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Costa Rica Gives Nicaragua Another 24 Hours

The pressure for a peaceful solution to the Costa Rica - Nicaragua conflict is mounting. Costa Rica officials on Thursday accepted to extend the 4pm deadline at the recommendations of the Alianza Bolivariana para los Pueblos de Nuestra América (ALBA). to delay taking action.

Costa Rica announced last night that it would give its northern neighbour another 24 hours to remove its troops from the Isla Calero, the small piece of land on the south side of the San Juan river, which Costa Rica claims its own.

The decision to delay is aimed at buying time for the politician on both sides to plan out their next move and reach a peaceful solution to what is being called "an alarming situation" by many.

Costa Rica's Foreign Minister, Rene Castro, in Washington for the sessions of the Organization of American States (OAS) and meetings and discussions with the foreign ministers of other member countries, said that waiting another day is his country's way of giving peace another chance.On Tuesday, in a special session being held near the conflict zone, Nicaragua's National Assembly categorically backed the government's strategy on its border dispute with Costa Rica. During the special session in the San Carlos municipality, the deputies unanimously approved a declaration giving "absolute and total" support to the approach of President Daniel Ortega's administration.

Meanwhile, the Nicaraguan army has not budged. Actually, reports early this morning (Friday) say that more Nicaraguan soldiers have been spotted on the island.

Late in the day Thursday, Costa Rican officials flew over the conflict zone confirmed that the Nicaraguan soldiers had not left the island, in fact the number of soldiers had increased and the number of camps was now three.

The pictures taken by  the Ministerio de Seguridad Pública and the Dirección de Inteligencia y Seguridad Nacional (DIS) - Costa Rica's secret service -  is different than the scene observed by the fly over on Monday by the Secretary General of the Organization of American States (OAS), José Miguel Insulza, when Nicaragua had removed its flag on the island and no soldiers were in sight.

Being discussed by Costa Rican officials is a request to the OAS to expel Nicaragua, to sanctions to allowing armed troops of  other countries defend Costa Rica's border, a situation being seen as very unlikely.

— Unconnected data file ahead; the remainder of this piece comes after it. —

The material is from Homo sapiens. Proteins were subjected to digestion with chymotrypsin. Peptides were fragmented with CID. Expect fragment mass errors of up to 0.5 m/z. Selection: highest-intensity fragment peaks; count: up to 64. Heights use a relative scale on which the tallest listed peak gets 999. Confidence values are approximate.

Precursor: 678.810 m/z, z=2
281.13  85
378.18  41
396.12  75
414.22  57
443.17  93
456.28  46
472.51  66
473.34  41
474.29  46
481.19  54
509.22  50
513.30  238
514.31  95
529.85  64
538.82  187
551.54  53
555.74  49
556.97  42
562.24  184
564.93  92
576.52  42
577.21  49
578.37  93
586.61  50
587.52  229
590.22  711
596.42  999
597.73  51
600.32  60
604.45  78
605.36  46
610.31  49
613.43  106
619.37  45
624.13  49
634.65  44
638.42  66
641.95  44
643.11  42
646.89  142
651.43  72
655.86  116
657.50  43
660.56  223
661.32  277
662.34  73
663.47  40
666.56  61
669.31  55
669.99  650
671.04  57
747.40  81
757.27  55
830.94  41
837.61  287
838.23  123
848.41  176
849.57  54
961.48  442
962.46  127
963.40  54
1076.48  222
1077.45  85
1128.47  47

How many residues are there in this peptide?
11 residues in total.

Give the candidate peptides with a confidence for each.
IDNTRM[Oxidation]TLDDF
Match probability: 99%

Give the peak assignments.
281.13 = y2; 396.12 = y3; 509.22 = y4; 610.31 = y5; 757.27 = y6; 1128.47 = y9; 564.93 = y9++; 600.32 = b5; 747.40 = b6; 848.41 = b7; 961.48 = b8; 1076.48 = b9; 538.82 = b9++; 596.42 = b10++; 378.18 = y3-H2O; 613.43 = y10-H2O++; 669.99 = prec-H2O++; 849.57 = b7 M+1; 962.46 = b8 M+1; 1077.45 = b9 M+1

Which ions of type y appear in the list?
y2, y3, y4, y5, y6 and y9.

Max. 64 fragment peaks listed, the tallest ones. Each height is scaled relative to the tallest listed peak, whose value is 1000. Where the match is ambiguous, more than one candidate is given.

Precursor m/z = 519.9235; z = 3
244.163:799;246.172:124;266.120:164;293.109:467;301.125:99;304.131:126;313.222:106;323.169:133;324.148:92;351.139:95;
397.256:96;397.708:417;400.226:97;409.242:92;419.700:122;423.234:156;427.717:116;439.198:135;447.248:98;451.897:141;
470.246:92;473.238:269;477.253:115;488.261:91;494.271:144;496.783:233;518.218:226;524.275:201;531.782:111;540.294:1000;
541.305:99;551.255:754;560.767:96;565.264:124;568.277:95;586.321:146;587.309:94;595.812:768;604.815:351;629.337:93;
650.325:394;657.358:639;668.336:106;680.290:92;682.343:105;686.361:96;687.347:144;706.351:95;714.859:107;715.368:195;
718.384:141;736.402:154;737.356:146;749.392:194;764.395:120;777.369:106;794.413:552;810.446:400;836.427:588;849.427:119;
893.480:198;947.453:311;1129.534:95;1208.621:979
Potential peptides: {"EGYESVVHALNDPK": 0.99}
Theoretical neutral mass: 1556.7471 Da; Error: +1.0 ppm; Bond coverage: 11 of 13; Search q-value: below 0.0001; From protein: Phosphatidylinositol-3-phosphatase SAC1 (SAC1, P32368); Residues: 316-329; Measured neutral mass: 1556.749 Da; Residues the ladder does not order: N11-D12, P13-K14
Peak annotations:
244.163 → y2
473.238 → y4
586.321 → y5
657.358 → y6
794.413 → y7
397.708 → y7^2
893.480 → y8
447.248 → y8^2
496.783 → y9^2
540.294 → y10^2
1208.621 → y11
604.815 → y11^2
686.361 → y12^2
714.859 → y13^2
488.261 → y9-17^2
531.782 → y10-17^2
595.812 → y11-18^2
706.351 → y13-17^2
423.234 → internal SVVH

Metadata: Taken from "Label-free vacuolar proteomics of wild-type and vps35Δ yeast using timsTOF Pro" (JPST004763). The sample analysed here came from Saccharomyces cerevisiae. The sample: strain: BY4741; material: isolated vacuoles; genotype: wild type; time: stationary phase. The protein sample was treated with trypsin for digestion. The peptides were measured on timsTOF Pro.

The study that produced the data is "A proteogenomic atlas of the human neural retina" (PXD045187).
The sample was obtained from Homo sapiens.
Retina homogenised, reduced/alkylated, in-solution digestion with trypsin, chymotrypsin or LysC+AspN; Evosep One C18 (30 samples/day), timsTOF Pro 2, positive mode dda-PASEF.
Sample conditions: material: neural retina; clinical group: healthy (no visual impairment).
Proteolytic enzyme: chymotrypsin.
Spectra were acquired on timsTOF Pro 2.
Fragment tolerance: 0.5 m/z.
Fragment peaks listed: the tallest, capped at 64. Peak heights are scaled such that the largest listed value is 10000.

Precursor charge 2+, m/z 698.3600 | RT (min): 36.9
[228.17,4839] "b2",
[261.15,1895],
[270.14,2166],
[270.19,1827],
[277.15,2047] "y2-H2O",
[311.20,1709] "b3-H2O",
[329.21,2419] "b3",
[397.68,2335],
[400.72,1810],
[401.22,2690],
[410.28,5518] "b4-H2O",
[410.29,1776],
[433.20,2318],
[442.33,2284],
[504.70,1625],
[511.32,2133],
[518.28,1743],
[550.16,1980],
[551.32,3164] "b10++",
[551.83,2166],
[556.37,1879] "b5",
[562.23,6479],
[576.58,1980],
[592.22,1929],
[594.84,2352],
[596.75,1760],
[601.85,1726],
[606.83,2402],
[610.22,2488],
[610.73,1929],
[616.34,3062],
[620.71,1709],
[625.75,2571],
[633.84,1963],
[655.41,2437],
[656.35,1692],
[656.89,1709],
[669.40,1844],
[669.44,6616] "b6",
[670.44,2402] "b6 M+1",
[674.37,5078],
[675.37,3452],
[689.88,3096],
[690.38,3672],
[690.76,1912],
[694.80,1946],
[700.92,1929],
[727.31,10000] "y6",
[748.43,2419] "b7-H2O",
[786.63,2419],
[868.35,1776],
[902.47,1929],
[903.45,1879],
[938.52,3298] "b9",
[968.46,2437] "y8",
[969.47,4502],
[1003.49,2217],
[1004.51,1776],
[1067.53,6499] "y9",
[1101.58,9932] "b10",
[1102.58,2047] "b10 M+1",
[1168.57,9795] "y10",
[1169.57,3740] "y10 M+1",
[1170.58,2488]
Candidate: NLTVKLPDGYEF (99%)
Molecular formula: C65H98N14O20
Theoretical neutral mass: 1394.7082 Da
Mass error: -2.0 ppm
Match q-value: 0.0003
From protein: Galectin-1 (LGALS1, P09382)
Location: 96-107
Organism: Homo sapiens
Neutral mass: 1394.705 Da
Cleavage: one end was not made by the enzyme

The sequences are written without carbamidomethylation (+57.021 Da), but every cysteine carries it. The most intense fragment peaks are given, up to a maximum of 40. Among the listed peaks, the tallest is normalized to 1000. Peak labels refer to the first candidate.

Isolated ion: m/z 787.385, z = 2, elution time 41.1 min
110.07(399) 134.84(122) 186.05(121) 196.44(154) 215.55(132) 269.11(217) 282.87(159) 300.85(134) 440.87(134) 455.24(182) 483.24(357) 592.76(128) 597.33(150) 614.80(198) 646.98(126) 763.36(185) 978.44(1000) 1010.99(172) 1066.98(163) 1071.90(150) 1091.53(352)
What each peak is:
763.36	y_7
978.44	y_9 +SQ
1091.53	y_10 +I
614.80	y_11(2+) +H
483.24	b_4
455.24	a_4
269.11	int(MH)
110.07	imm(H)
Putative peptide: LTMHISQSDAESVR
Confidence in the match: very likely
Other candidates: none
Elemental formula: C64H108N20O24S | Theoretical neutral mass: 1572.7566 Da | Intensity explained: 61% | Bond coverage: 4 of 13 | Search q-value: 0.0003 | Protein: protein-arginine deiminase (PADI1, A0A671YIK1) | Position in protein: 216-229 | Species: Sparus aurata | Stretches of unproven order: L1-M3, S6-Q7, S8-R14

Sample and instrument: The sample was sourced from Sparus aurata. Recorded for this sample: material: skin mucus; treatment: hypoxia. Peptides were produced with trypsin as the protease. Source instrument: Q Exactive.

Costa Rican president, Laura Chinchilla,
is optimistic that a peaceful resolution to the
border conflict with Nicaragua can be found through dialogue.

Nicaragua's president, Daniel Ortega, continues
defying Costa Rica's ultimatum and order by
the OAS to remove his troops from the conflict

Daniel Ortega's rise to power in Nicaragua
was published widely and considered
an important conflict during the Cold War.
Ortega, a socialist revolutionary along with the FSLN, was regarded as a threat to the hemisphere's security by Ronald Reagan.
(Source: Wikipedia)

Nicaraguan soldiers wave during a patrol in Rio San Juan, near the border
with Costa Rica, November 11, 2010. A delegation of Nicaraguan legislators
visited the area on Thursday to show their support in the ongoing zone
border dispute with Costa Rica, after holding a special parliamentary
 session in San Carlos, located near Rio San Juan, the previous day.
REUTERS/Cesar Perez/Casa Presidencial/Handout

Nicaraguan soldiers patrol in Rio San Juan, near the border with Costa Rica.
REUTERS/Cesar Perez/Casa Presidential/Handout

Edén Pastora posing with a military official who covered his face with a map
along with soldiers of the Nicaraguan army in the conflict zone. AP photo.

Nicaragua's Army soldiers stand guard aboard the dredging vessel 'Soberania'
as it operates in the San Juan River at the border zone with Costa Rica,
which is part of the two-century-old territorial dispute, Thursday Nov. 11, 2010.
Nicaragua's Vice President Jaime Morales Carazo said he is not planning t
o comply with a diplomatic deadline, recommended by the Organization of
American States, to withdraw troops from a border zone.
AP Photo/Esteban Felix

A tent is used as a command post by Nicaragua's Army in the San Juan River at the border zone with Costa Rica, which is part of the two-century-old territorial dispute, Thursday Nov. 11, 2010. (AP Photo/Esteban Felix)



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